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A population-based study evaluating 25-year trends in renal stone findings among children reported a 4% per year increase in incidence driven by consistently escalating renal stone rates in the 12- to 17-year age group.
Washington-A population-based study evaluating 25-year trends in renal stone findings among children reported a 4% per year increase in incidence driven by consistently escalating renal stone rates in the 12- to 17-year age group.
As part of the Rochester Epidemiology Project, Mayo Clinic investigators used ICD-9 codes to identify all children 0 to 17 years of age in Olmstead County, MN with a renal stone diagnosis from 1984 to 2008. Medical record information was used to verify stone formers with imaging studies or evidence of stone passage, classify disease as symptomatic or asymptomatic, and examine characteristics of stone formers and renal stones.
Of the 207 children coded as having had renal stones during the study period, 84 (41%) were classified as incident stone formers and 14 (7%) were considered asymptomatic stone formers, reported first author Moira Dwyer, MD, a urology resident at Mayo Clinic, Rochester, MN, working with Andrew D. Rule, MD, and colleagues.
The overall incidence of stone disease was 10.9 per 100,000 person-years, an approximately 10-fold lower rate than that reported for adults in the Rochester Epidemiology Project (Kidney Int 2006; 69:760-4).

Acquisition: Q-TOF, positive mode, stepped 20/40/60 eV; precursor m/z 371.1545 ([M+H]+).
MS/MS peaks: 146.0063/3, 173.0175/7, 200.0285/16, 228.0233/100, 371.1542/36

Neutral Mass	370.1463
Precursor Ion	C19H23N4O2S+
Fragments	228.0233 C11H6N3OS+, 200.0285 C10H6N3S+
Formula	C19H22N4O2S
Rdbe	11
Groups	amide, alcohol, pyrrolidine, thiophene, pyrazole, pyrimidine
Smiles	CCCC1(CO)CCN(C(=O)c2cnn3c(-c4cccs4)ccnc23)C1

A nonsignificant difference was observed in the incidence of renal stone diagnosis by gender, with rates of 13 per 100,000 person-years for girls and 9 per 100,000 person-years for boys. Incidence of renal stones was highest in the 12- to 17-year age group. Within this cohort, renal stone diagnosis rates steadily increased throughout the study interval, resulting in a three-fold increase in the incidence of renal stones among adolescents from Olmstead County over the past 25 years from 13 to 36 per 100,000 person-years.
Cause of increase not known
Although it has been hypothesized that a rise in renal stone incidence could be tied to increases in body mass index, Dr. Dwyer, who presented the findings at the AUA annual meeting in Washington, stated that such a conclusion could not be drawn thus far.
"Over our 25-year study period, we found no significant trend in body mass index in children and adolescents who formed stones. Many people do believe that changing trends in diet, such as increasing salt intake, may be the cause of the rising incidence of stone disease, but unfortunately, our data does not allow us to draw a definitive conclusion about what is contributing to the increase," Dr. Dwyer said.
Use of computed tomography to diagnose renal stones in adolescents showed a dramatic increase, from no use prior to 1996 to becoming the preferred diagnostic imaging modality thereafter. Advanced imaging technology may also be a contributing factor to the observed increase in renal stone diagnoses.
Future trajectory uncertain
The future trajectory of renal stone incidence in children remains to be seen.
As Dr. Dwyer observed, "Until we understand what is causing the increase in the incidence of stone disease in adolescent populations, it's difficult to know whether the incidence of stone disease will continue to increase in our pediatric population."
Children who experience renal stones are at increased risk for future events during childhood or as an adult. Recurrent renal stone episodes were recorded for 44% of children included in the study. This number may not be a true reflection of recurrence.
"Because stones can occur decades after the first episode, it's likely that many of these children will continue to have recurrent stone episodes with the passage of time," Dr. Dwyer said.